Because I’m a bit of a nerd about this stuff, here’s another interesting tidbit on the psychology of music, this time from none other than the New York Times. “Why Music Makes Our Brains Sing” focuses on why it is we humans love music so much and what exactly we get out of listening to it. Turns out it’s the same thing we get from food, sex and drugs: everyone’s favorite neurotransmitter, dopamine.
The interesting part is that we get rewarded not only for the emotional highs in a piece of music, but also when we anticipate them. This is why good music needs to strike a balance between predictable patterns and moments of surprise—when the listener correctly anticipates a climactic moment, their brain gives them a reward. But too many moments of predictability and the song becomes boring. Like a good story, there need to be some clever twists to throw the listener off and make them work a bit, and that gives you more pleasure when your predictions are correct.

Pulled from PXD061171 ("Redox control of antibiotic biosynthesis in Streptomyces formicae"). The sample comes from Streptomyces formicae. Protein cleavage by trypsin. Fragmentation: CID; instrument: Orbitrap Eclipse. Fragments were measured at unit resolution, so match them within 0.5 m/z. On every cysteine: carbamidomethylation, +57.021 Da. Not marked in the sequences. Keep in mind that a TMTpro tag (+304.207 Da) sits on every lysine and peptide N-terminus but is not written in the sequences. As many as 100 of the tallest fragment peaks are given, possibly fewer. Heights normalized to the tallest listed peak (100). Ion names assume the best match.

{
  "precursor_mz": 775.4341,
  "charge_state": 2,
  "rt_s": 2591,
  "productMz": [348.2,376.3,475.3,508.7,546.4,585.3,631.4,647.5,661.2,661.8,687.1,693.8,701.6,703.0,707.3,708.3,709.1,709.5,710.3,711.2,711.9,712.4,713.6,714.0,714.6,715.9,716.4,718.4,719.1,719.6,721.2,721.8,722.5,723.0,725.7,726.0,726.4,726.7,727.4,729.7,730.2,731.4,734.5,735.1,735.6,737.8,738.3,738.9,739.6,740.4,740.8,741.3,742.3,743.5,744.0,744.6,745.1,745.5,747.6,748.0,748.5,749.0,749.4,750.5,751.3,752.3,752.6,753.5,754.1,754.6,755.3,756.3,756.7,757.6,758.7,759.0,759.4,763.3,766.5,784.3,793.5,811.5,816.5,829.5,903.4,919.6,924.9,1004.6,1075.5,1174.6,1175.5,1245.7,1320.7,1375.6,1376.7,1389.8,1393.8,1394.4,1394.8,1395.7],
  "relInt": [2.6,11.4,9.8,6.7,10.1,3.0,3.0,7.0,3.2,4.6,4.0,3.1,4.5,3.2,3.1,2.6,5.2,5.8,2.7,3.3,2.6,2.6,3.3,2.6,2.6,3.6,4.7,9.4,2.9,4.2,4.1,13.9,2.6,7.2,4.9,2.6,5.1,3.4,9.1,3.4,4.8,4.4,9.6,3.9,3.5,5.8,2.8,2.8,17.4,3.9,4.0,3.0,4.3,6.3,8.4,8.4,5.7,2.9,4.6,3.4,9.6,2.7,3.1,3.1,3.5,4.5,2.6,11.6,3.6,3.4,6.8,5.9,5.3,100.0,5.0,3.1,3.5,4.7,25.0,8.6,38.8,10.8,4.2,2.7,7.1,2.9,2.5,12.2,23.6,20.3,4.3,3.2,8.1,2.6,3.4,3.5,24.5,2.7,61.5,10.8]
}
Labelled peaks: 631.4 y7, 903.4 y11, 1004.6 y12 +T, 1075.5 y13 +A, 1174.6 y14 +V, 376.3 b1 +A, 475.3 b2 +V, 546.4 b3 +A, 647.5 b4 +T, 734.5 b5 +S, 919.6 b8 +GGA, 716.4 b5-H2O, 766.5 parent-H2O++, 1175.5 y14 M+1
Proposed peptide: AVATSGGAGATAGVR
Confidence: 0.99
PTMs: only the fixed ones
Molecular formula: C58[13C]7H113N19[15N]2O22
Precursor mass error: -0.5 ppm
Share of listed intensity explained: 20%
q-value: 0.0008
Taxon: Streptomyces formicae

There’s a lot of other research out there lately saying similar things, so this isn’t exactly new information. But like it or not, we as composers are in the reward business, so the more you understand how and why music affects us, the better you’ll be at affecting your listeners. If you’re interested in reading more about music and the brain, I highly recommend Daniel J. Levitin’s excellent book, This Is Your Brain on Music.